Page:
Partly, this lack of involvement comes from you being nigh invincible. A few shots from period weapons will put a red film around the screen, signifying your closeness to death, but just hide for a few moments and you’re magically regenerated back to full health. I came out of some of these missions more metal than man, the amount of bullets I took.
And still, already disenchanted with the game, the honeymoon over and the divorce in the wings, I came across this mission:
As with the beginning of the game, Morris is part of an opening cinematic: You have been captured by the Germans in World War II and are being treated as a Russian POW. The mission starts with you exiting a train as just another POW and going through the slow, deadening process of entering the concentration camp. Although this camp was not specifically a death camp as were those reserved for the Jews, gypsies, homosexuals and other groups the Nazis hated, the Russians were treated nearly the same, and most of them died in the camps.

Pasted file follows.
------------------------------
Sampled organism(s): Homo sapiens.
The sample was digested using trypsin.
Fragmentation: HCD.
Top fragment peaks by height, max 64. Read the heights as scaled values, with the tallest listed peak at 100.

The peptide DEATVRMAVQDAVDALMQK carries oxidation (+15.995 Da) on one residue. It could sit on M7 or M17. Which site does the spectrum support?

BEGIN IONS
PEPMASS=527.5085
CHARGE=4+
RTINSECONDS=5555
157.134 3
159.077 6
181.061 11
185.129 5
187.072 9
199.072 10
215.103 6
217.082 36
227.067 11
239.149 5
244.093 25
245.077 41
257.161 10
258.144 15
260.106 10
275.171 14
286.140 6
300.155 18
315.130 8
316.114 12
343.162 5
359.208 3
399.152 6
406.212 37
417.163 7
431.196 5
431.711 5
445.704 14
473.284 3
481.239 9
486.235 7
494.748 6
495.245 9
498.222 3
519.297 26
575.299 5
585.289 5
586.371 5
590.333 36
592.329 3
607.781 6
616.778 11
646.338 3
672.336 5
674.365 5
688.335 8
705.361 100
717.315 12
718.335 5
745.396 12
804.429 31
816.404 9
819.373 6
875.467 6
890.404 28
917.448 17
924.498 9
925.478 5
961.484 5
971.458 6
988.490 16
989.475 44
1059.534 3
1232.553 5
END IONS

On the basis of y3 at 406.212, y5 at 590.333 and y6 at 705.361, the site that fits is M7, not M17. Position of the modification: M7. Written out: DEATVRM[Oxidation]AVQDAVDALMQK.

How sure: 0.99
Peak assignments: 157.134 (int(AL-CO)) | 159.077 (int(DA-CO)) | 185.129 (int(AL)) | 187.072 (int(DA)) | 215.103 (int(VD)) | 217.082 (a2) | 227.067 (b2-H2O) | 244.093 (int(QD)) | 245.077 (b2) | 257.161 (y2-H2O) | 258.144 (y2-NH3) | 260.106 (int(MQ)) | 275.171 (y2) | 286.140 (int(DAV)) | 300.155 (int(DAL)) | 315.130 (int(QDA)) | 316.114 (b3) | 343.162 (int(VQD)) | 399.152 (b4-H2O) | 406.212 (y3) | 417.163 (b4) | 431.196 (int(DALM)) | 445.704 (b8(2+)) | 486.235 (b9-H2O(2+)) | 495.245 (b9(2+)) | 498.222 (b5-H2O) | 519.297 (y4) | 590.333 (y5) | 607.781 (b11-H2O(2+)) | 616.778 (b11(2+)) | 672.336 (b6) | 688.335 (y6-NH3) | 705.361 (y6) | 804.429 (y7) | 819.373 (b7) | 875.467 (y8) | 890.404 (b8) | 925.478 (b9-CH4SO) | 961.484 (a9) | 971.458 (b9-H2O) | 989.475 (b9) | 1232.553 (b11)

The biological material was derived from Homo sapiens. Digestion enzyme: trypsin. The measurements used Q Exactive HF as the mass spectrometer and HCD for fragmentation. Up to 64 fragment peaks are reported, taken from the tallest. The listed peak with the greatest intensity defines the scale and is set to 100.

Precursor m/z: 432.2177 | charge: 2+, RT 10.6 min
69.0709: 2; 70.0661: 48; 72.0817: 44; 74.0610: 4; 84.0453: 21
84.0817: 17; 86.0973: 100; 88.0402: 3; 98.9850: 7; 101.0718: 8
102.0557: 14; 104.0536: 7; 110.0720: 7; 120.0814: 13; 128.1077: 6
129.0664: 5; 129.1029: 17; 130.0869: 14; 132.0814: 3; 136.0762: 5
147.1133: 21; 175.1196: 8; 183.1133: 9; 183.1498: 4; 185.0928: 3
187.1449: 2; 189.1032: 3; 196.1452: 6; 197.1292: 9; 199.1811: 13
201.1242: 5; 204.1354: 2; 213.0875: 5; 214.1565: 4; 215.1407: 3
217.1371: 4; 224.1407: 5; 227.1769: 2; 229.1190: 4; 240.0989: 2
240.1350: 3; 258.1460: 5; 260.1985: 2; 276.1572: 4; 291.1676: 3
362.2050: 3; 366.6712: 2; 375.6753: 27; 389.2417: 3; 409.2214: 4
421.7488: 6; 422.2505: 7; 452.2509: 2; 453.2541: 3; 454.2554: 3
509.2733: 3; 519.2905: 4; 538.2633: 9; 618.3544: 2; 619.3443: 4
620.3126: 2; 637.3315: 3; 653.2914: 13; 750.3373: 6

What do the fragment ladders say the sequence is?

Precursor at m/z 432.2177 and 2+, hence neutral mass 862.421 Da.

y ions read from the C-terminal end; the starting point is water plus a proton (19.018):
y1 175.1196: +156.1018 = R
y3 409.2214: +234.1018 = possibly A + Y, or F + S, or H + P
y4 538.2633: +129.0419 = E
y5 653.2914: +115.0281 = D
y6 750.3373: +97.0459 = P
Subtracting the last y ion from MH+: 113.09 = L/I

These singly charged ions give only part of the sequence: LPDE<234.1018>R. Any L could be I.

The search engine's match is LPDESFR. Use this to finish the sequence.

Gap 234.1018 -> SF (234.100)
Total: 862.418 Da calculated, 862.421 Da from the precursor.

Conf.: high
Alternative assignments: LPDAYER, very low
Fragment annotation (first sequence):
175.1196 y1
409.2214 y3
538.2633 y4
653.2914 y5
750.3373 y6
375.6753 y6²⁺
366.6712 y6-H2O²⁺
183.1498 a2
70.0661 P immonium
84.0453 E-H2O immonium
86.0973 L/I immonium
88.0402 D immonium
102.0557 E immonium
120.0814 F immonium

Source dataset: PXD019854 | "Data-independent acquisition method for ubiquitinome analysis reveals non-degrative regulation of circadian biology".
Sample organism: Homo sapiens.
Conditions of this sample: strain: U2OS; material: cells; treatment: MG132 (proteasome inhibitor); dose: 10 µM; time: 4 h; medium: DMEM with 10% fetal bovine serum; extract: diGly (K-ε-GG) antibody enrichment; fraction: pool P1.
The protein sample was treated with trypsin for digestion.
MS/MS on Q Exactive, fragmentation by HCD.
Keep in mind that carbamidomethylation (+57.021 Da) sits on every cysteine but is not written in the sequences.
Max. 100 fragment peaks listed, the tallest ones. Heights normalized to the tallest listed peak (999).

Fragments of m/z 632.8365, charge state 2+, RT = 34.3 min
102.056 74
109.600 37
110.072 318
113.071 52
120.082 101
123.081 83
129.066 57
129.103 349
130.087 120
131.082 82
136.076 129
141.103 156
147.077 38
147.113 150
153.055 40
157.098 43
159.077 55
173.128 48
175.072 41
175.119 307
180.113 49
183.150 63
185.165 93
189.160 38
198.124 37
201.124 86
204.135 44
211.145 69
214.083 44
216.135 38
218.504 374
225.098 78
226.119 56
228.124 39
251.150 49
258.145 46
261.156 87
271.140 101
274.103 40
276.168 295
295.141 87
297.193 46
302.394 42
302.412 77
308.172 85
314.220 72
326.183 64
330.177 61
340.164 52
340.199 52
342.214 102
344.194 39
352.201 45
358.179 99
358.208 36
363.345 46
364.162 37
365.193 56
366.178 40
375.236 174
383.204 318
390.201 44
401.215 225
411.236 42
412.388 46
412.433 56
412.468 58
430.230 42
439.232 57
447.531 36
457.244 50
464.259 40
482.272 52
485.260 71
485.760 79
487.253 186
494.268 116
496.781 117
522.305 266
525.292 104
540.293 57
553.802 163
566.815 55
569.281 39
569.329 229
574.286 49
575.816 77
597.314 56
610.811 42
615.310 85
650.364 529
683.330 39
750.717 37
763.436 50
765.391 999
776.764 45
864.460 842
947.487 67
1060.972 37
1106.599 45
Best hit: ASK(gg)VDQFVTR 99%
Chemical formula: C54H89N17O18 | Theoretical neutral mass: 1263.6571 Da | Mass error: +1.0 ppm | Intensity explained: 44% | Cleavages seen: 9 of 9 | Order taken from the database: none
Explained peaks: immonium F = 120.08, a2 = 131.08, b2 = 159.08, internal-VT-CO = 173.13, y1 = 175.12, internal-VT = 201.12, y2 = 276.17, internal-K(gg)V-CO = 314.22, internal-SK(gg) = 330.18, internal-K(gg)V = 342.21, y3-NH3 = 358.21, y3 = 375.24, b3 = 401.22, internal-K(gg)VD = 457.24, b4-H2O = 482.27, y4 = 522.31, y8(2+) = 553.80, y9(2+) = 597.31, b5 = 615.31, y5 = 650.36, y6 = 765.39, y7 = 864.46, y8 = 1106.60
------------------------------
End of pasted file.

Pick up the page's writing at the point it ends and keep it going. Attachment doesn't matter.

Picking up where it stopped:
In the camp you meet up with the POW you are supposed to save and he takes you into confidence about his escape plan. But then, just as things are getting interesting, just as the game is promising a period-piece escape drama where you, as an agent from the future, have to ensure this man Petrovich’s success, the Germans take him and prepare to execute him for planning to escape. Your KronoteK mentor appears, hands you a gun, and then, guns a blazin’, you create an escape the old-fashioned (re: boring) way.
Now, there are many games where this wouldn’t be boring. Where I would expect nothing more than a shoot ‘em up with a subtly different wallpaper. But what disappoints me about Darkest of Days is that it showed so much promise in terms of creating a living, historical world, and of putting the player in a convincing, and emotionally-wrenching, copy of that world.
Instead, it provides a story far less interesting than those going on in the battles where the missions of Darkest of Days take place. Not only that, this over-arching story simply doesn’t make sense, and it trails off as though just a story told by a drunk who’s slowly falling asleep. As with that drunk, you’re left awake and sober, wondering what he was so excited to tell you, and trying to decide whether it’s worth waking him to find out.